Dubliners invited to view the beauty of ‘city wilderness’

by Rose Barrett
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Rose Barrett

An Taisce extends an open invitation to Dubliners to attend a unique event on Wednesday next (February 23). After almost two years in and out of lockdown, Ireland’s national environmental agency will host a series of walks and talks at Bull Island before finishing with a tree and garden walk at St Anne’s Park.

Anto Kerins, conservationist and member of the Natural Environment Committee with An Taisce notes: “This is good news, an open invitation to join a happy, outdoor event, good for the mind and body after a very difficult two years.”

Mr Kerins explained the day’s events come in two parts.

“Participants are invited to come at 10.45am with ‘The Birds of Bull Island’ to commence at 11am, with Pat Corrigan, Manager, Interpretative Centre before he leads the group on a Bull Island Walk at 11.30am. At 12.30pm, we will depart Bull Island for the Red Stables at St Anne’s Park.

“The birds of Bull Island are fascinating creatures, from the brent goose, a migratory bird that comes here for the winter along with waders, like the curlew and godwit, and a variety of ducks, including the beautiful shelduck. Inside the island you can see skylark, stonechat and meadow pipit and the occasional owl.

“You can often see small sanderling running along the water’s edge. But wildlife cannot live alongside humans, so we give them space.

“Bull island gives them that space so it’s a great opportunity for people to get out and enjoy the nature of Bull Island, a small but wonderful wilderness inside our busy city.”

People can then enjoy a break and avail of snacks to purchase at Olive’s Room at St Anne’s, before a member of the park staff will lead the ‘Trees and Garden Walk, commencing at 1.30pm.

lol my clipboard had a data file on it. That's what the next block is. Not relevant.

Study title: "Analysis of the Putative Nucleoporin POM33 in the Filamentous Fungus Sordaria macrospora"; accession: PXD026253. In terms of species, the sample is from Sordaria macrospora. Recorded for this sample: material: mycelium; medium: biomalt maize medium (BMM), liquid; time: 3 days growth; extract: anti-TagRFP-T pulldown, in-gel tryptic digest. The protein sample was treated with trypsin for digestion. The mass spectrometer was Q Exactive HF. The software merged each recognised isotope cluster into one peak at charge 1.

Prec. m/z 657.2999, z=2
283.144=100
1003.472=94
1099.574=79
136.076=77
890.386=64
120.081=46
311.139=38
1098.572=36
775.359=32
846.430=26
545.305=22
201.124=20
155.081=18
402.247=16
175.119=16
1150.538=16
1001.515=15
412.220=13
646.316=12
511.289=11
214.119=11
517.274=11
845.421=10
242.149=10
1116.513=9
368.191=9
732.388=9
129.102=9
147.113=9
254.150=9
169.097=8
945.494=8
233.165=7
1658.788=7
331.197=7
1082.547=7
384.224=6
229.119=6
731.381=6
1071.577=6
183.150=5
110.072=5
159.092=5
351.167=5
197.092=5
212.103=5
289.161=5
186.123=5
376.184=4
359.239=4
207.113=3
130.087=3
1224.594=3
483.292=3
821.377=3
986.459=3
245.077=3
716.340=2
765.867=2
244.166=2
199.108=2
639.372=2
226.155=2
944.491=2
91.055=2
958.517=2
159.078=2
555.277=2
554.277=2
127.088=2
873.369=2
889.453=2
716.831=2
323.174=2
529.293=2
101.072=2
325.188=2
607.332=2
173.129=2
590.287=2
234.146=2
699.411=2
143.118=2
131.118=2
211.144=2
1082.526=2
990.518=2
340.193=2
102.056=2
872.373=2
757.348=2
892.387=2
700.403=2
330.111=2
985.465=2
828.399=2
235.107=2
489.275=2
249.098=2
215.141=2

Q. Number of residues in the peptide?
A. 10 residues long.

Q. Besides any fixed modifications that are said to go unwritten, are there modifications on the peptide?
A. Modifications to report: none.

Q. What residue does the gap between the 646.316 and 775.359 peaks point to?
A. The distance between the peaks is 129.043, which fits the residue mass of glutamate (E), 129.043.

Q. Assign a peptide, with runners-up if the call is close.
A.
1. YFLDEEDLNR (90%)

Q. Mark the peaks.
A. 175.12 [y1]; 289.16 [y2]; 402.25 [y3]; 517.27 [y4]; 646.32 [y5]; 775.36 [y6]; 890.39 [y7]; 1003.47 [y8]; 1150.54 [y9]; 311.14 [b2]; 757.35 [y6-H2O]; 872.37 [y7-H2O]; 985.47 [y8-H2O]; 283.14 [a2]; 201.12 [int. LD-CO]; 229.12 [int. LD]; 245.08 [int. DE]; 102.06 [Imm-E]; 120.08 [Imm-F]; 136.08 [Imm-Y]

“St Anne’s Park is such an interesting place, a public space widely used during the confines of the pandemic. The tour will encompass the Rose Garden, the Walled Garden which includes a ‘Physic Garden’, similar to the herb gardens grown at monasteries and by healers in ancient Ireland.

“There’s a lot to see at St Anne’s, the perennial border, Millennium Arboretum, and much more. To finish off, we will visit the peace tree opposite the Red Stables.

“This was planted in September 2017 in a ceremony that included the Brass Quintet of the Royal Norwegian Navy Band, who had also performed in 2014 to mark some historical occasions – the Battle of Clontarf and the commencement of World War 1. In 2017, TY students from Holy Faith college helped to prepare for the visiting band which performed at both local St John the Baptist churches in Clontarf.

“It will be nice to finish our outing at the peace tree with all the challenges to peace in the world today.”

This is a free event, parking is available at the Causeway Road and at the Red Stables. Guests can attend either or both of the events should they choose.

Wednesday, February 23, a guided outing to Bull Island and St Anne’s Park, from 10.45am-2.30pm.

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